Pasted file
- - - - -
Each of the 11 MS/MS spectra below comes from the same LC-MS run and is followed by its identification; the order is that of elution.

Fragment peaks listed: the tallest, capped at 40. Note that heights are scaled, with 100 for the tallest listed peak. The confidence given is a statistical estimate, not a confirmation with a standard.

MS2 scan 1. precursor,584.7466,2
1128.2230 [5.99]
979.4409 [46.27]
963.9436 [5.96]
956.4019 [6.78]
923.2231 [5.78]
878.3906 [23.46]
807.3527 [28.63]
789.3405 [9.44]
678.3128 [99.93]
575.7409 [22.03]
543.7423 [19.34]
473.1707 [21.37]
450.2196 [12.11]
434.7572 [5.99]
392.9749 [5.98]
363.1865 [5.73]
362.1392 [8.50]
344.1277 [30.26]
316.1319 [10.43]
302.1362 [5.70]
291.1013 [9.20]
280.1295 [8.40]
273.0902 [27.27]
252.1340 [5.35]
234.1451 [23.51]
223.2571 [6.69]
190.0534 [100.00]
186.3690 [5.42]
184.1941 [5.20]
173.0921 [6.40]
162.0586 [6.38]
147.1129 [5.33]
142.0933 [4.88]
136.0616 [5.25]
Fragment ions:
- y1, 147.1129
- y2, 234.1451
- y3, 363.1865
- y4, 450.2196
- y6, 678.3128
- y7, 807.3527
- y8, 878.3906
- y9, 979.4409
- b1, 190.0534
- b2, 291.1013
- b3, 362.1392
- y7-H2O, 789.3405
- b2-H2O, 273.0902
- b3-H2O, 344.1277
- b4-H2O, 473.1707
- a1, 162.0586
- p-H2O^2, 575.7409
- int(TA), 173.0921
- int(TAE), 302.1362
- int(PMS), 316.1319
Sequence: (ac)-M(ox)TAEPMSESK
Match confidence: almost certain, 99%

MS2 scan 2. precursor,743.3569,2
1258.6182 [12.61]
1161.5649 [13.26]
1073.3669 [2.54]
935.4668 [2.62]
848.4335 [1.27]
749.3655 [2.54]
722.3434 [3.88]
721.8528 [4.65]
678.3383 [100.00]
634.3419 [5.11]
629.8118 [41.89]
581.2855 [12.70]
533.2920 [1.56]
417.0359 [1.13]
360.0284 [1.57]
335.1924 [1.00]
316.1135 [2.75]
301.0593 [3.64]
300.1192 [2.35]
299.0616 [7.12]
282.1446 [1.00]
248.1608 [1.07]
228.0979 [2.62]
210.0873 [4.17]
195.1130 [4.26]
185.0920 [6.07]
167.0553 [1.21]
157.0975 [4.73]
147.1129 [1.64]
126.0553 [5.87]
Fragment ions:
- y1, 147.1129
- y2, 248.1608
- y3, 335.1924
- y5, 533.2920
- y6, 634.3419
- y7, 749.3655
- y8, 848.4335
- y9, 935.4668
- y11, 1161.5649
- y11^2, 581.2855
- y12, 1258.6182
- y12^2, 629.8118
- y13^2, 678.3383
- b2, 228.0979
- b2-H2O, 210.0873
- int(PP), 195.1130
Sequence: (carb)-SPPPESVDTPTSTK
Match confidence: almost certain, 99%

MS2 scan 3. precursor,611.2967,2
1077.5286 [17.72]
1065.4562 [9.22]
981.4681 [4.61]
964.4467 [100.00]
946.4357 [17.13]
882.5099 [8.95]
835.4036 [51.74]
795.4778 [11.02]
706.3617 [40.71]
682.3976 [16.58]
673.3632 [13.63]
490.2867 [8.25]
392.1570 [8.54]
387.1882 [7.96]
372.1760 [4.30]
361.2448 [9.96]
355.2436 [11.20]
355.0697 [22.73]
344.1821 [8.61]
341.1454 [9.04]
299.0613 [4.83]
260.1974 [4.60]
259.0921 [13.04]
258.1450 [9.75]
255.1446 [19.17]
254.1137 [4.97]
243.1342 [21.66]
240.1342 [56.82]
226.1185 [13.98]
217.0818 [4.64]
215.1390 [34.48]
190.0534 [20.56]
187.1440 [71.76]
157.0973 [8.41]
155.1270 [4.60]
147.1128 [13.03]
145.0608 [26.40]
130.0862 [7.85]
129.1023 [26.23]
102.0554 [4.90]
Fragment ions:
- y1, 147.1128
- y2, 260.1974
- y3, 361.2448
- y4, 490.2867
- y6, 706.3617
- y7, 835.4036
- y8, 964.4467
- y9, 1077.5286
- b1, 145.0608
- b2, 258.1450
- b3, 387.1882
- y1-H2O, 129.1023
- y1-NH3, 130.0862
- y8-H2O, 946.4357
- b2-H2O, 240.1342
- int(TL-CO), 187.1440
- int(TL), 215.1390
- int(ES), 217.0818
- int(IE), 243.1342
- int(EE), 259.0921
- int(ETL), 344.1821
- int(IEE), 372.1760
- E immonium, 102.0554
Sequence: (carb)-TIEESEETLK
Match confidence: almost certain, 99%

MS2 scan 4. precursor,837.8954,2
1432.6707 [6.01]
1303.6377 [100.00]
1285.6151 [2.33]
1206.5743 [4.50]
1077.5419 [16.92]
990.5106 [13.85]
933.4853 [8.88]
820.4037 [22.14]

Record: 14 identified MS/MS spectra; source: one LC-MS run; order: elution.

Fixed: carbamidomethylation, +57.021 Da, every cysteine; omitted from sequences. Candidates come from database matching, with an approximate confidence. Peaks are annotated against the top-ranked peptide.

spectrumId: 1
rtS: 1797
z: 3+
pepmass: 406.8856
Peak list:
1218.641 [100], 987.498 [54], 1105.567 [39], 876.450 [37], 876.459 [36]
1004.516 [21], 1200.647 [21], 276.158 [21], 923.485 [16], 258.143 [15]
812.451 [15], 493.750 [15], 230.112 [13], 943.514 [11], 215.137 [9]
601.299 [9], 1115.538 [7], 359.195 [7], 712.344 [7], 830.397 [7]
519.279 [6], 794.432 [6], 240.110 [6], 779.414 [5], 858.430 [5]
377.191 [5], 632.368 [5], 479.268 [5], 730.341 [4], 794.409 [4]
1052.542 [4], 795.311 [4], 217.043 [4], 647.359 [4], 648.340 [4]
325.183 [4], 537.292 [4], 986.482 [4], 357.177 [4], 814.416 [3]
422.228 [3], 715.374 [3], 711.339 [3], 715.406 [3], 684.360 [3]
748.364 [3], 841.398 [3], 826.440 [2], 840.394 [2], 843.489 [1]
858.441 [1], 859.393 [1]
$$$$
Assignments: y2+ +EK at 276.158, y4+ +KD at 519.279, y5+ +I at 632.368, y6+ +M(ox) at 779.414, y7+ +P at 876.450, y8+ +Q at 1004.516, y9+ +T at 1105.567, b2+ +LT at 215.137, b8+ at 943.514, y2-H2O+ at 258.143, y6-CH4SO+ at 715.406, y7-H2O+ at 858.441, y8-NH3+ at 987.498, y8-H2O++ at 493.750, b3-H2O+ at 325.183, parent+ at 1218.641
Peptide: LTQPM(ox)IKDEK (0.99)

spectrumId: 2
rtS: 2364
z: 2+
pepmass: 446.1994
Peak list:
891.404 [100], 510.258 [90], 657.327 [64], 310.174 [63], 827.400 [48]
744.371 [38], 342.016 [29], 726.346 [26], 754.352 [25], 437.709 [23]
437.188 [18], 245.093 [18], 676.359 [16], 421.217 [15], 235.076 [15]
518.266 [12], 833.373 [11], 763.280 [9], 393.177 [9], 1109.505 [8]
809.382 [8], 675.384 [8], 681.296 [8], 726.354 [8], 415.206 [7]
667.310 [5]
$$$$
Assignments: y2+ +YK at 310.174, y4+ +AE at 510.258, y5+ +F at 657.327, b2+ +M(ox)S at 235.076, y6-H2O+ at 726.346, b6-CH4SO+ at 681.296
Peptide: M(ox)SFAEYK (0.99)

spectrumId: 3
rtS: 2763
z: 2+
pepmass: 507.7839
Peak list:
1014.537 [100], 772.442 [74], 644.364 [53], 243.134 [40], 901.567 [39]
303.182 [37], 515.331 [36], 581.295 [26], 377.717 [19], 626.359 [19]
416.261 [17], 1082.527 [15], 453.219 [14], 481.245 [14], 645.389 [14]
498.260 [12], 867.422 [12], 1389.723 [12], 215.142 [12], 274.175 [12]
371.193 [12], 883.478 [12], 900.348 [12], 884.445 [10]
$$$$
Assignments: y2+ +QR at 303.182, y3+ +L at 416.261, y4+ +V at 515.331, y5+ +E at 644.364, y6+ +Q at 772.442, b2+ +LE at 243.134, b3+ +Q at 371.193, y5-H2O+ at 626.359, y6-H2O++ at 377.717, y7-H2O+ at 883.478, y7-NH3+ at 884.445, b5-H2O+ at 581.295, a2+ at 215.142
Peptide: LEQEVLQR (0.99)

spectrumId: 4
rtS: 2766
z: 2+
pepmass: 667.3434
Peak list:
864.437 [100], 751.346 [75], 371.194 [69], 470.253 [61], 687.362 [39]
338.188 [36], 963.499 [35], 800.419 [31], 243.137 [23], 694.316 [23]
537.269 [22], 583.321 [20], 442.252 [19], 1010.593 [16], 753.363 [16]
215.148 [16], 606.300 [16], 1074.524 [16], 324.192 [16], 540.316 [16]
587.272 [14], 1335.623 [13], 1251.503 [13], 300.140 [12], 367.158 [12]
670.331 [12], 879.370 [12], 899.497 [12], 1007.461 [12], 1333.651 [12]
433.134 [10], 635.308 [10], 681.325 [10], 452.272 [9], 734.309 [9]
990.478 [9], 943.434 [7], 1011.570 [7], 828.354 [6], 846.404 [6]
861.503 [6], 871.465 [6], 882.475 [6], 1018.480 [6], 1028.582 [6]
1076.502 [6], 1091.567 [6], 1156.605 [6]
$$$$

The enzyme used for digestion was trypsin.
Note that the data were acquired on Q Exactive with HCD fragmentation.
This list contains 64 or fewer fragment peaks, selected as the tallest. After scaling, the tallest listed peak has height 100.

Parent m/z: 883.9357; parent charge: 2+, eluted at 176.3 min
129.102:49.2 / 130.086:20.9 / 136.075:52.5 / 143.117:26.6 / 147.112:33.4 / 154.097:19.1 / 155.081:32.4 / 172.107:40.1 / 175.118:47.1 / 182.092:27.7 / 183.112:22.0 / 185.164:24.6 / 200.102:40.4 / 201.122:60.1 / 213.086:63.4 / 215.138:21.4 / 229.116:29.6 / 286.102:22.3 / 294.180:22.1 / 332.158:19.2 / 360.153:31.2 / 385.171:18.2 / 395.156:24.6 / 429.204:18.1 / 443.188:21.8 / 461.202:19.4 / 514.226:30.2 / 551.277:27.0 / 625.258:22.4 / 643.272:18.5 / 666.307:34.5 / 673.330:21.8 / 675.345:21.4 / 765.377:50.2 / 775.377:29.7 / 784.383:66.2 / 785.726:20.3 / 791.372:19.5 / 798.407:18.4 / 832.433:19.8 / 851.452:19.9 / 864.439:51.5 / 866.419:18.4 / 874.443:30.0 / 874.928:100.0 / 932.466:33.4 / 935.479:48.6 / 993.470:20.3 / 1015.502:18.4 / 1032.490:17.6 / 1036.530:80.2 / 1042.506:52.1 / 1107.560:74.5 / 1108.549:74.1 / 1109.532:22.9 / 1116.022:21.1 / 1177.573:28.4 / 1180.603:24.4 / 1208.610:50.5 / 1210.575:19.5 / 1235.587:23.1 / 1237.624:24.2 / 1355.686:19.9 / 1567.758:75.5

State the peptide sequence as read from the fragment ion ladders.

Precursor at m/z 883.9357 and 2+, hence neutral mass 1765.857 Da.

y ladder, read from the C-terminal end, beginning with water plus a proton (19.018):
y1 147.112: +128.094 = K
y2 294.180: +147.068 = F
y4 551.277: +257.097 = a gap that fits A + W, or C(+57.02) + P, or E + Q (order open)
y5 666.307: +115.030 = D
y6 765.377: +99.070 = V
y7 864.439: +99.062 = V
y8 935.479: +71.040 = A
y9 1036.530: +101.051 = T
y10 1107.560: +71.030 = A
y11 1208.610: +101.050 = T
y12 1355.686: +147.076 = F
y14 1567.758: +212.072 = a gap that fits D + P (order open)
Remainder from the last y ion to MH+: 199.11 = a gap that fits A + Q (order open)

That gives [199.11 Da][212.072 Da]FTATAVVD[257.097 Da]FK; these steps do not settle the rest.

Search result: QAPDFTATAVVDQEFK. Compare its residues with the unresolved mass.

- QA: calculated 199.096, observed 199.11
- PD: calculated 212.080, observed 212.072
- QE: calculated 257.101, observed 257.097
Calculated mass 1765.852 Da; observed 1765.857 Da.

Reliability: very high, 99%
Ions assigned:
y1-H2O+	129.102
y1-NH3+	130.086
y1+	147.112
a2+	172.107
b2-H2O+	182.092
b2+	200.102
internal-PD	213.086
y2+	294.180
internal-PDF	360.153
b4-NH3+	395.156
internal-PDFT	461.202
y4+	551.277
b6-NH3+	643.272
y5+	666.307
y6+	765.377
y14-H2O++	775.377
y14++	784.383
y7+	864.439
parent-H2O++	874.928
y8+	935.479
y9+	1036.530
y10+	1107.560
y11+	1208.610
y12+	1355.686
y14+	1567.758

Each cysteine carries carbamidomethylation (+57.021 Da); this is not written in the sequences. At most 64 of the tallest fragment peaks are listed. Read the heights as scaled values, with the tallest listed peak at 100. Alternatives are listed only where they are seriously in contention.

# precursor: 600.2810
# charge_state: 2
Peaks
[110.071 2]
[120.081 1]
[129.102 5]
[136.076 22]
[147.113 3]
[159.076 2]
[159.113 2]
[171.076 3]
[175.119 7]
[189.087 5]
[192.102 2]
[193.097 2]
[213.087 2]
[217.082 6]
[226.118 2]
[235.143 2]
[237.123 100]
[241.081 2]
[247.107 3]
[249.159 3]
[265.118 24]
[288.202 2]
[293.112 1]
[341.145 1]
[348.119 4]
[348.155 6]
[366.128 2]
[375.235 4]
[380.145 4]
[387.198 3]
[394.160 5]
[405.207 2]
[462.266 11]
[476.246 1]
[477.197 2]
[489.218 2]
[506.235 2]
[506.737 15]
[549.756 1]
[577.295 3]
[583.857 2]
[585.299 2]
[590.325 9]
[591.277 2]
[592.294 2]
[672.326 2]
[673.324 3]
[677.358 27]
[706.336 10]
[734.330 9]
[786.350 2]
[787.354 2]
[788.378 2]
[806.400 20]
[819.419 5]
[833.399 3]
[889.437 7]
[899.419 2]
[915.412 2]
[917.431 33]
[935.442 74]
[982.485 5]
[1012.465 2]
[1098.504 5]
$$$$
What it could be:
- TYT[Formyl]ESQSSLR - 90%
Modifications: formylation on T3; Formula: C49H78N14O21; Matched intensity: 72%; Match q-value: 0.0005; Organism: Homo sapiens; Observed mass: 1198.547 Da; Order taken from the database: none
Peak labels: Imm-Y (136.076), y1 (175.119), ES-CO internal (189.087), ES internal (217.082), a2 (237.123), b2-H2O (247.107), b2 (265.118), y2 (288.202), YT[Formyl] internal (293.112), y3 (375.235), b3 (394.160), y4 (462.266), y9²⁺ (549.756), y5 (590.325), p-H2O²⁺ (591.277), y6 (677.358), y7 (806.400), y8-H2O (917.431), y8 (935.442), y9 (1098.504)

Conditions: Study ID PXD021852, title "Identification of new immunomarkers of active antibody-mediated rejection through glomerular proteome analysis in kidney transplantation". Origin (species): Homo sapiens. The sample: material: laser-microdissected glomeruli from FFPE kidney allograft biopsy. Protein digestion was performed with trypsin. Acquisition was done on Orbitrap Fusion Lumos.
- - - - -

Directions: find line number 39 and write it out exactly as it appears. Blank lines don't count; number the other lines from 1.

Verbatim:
- y1, 147.1129